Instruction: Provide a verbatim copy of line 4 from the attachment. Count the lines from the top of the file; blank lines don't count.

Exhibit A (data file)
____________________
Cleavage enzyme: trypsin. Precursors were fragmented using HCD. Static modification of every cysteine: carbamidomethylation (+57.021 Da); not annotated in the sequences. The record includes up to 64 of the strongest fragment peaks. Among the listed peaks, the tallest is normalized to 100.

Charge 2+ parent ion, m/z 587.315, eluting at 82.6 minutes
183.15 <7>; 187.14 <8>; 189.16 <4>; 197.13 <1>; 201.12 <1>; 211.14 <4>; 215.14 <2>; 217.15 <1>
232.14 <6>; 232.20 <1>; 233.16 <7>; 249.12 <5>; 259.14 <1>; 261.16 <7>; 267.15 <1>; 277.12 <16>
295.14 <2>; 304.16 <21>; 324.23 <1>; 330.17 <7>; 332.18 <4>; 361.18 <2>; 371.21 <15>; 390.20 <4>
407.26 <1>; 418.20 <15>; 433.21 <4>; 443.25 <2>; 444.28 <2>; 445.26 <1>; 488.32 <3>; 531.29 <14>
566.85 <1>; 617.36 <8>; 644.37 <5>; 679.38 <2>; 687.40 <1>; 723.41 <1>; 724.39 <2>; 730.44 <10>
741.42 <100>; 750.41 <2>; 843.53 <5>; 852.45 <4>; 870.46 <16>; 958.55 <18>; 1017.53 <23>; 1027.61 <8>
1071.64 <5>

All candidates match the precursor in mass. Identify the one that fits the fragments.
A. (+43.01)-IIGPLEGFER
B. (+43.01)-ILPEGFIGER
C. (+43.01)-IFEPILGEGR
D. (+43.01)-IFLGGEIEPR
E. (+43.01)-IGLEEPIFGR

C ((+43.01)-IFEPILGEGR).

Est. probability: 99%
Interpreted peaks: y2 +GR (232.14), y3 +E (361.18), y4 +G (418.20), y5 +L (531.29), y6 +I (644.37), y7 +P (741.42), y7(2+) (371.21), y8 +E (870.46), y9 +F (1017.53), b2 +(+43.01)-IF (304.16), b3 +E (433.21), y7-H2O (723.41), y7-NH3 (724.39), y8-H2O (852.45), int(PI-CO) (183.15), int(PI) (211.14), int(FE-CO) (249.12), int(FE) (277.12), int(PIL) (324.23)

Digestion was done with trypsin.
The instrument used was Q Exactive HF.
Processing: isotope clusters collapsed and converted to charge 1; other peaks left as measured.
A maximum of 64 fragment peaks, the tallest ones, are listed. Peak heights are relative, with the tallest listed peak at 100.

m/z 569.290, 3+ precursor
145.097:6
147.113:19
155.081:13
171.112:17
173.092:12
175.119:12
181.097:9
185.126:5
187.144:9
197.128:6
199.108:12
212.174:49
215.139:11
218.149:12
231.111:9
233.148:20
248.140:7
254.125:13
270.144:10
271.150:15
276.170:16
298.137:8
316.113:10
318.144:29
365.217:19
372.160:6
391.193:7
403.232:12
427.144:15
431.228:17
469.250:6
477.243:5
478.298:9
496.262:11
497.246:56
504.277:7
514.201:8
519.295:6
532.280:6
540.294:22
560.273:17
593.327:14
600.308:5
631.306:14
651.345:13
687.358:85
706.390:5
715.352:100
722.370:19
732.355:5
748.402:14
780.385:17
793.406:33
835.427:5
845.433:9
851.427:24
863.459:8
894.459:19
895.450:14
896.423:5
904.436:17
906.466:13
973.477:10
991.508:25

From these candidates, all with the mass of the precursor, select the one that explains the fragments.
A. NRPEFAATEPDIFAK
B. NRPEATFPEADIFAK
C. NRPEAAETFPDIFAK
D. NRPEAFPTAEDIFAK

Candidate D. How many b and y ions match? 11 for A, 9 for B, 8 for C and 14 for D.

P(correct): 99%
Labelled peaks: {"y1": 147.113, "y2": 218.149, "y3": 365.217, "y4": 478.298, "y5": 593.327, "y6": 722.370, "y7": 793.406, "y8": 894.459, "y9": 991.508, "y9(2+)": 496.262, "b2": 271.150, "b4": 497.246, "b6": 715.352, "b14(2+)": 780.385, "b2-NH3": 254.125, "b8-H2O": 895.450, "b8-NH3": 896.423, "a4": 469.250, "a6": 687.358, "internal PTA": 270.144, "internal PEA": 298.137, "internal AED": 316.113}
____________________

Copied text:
232.14 <6>; 232.20 <1>; 233.16 <7>; 249.12 <5>; 259.14 <1>; 261.16 <7>; 267.15 <1>; 277.12 <16>